This is the story of how I became “spiritually awakened” in Nepal and soon afterwards lost my beloved mother. I have wanted to share it for sometime.
Before I learned to walk the spiritual path, I worked in the movie business in one way or another for around five years. After finishing the production of my last film in the U.S. in November of 2012, I decided to return to Nepal, a country that I had fallen in love with from my volunteering experience a few years prior. I went with no specific intention other than to rekindle the feeling of true happiness I felt when I was first there. Although making films is exciting, it did not provide a sense of fulfillment, nor did I feel I was doing something that was making a positive impact in the world. Once again, I felt like I was being drawn to this country, but this time it would be for different reasons.
After reaching Nepal, I decided to go to the second largest city of Pokhara for the first time and did what perhaps many other people do when they go to a place they know nothing about… I googled “What to do in Pokhara?” The number one thing that kept coming up on every “to-do” list was attend a course at Sadhana Yoga Retreat. At the time, I didn’t know much yoga but it was highly rated on Trip Advisor so I decided to give it a try. I planned on doing the 21 day course of intensive yoga, even though I was not in the best physical shape at the time. I had however quit smoking cigarettes and ganja, drinking, and playing video games a few months before this trip began and so my “mental state” was quite clear at the time.
Sadhana Yoga is owned and operated by a yogic husband and wife named Asanga and Durga Puri. Although I wouldn’t have known it at the time, I now consider them to be my “spiritual parents” in Nepal. Growing up in the U.S., I had never met anyone really like them and was enamored by how they lived and what they taught. Slowly, but surely, they led me down a direction which built a strong foundation for spiritual development to occur.
I remember thinking of leaving after my first few days because my mind was rebelling to the purification that was taking place. After the fifth day or so, I decided to just stick it out and to see what would happen. Throughout my life, my willpower has been pretty strong and I can force myself to stick through tough times if I know that I will be better off afterwards. Sadhana Yoga teaches primarily Kriya yoga, with Kriya literally meaning “working” and yoga meaning “union with God,” or “working towards union with God.”
For the first time in my life I began to learn meditation, pranayama, and yogic purification techniques. Throughout my three-week stay there, I remember multiple people coming or going explaining another form of meditation that was “hardcore” compared to Sadhana. They called it vipassana, but at the time I remember labeling it “the silent mediation” because students were not allowed to speak for ten days during the entire course.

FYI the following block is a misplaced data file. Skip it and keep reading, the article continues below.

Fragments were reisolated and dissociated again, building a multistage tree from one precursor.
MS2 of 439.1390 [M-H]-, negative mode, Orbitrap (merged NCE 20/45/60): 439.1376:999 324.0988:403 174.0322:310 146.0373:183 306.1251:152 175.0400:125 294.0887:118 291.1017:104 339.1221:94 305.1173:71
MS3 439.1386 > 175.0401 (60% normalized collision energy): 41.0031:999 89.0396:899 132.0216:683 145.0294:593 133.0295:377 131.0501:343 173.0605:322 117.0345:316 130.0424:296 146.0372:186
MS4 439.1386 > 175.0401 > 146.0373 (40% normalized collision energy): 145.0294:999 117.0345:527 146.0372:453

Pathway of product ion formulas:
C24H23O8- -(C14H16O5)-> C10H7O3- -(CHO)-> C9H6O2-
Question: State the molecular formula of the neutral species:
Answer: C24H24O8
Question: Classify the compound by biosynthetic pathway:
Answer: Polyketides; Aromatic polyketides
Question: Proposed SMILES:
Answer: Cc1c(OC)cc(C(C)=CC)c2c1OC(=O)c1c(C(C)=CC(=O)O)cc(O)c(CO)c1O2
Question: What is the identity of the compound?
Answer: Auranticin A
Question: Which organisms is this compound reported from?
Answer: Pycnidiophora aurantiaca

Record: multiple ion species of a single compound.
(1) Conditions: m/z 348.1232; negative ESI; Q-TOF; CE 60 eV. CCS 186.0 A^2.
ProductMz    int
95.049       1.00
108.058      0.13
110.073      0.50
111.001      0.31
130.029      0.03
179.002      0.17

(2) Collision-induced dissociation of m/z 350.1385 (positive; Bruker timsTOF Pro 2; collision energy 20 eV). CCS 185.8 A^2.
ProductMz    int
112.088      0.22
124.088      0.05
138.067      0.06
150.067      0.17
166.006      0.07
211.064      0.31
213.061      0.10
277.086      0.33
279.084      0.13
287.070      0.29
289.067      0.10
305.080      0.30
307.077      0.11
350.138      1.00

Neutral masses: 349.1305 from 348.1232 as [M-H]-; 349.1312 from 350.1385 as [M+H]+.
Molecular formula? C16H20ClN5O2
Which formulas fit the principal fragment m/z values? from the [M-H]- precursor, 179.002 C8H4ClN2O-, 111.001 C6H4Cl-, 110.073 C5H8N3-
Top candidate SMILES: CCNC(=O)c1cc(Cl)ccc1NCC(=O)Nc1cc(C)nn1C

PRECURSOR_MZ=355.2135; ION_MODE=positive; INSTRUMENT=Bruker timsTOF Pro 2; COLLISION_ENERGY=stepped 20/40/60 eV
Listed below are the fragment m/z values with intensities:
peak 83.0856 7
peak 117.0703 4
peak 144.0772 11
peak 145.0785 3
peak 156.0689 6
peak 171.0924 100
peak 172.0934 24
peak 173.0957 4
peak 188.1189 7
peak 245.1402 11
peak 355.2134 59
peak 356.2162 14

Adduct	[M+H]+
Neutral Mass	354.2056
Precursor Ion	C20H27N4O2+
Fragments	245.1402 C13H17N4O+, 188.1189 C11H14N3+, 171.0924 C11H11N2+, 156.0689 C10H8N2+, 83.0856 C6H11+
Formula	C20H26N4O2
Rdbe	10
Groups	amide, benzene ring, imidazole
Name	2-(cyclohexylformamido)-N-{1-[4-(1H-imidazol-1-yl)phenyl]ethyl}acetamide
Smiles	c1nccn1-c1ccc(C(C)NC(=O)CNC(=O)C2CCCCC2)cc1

Since my meditation was going well, I decided to give it a try and signed up for a course twenty-one days after the intensive course was finished. I thought that even if I didn’t end up going, I could cancel it. In the meantime, in between the courses, I went on my first solo trek for twenty days up to Annapurna Base Camp and then around the circuit to the holy village of Muktinath. It was a life-changing experience for me and looking back I received many signs that something big was about to happen in my life.
Perhaps because of the combination of the intensive yoga course, the twenty-day trek in the Himalayas, and four months of giving up intoxicants, meat, sex, and videogames, I had built an extremely strong and conducive foundation for my first vipassana. I was able to progress very rapidly and was intuitively doing things days before the teacher would tell me to start doing them. I just understood what they were trying to teach me.
I will not go into exact details, but something happened to me that changed my life forever. Since then, I have traveled across the world looking for even one person that could identify with my story and I have not been able to find them. Not to say that they don’t exist, just that our paths have not crossed. I have been forced to be my own guru and own master ever since this occurred. I call this my “blessed accident” because I did not expect, nor mean for it to happen, and perhaps that is exactly why it did occur, because I had no intention, reason, or expectation. I will reserve the exact details of what occurred during this vipassana course and what happened during the blissful week after for another post in the unknown future.
Soon after the course was over, I contacted my mother and told her how much I loved her and had found something that I was excited to share with her. Most of my life, when I talked to her on the phone over long distances, we never spent too much time “chit-chatting”. It was always pretty fast, short and sweet. In this call it was also short, but extremely emotional. I don’t know why I said the things I said, but it felt like something was sort of speaking through me at the time.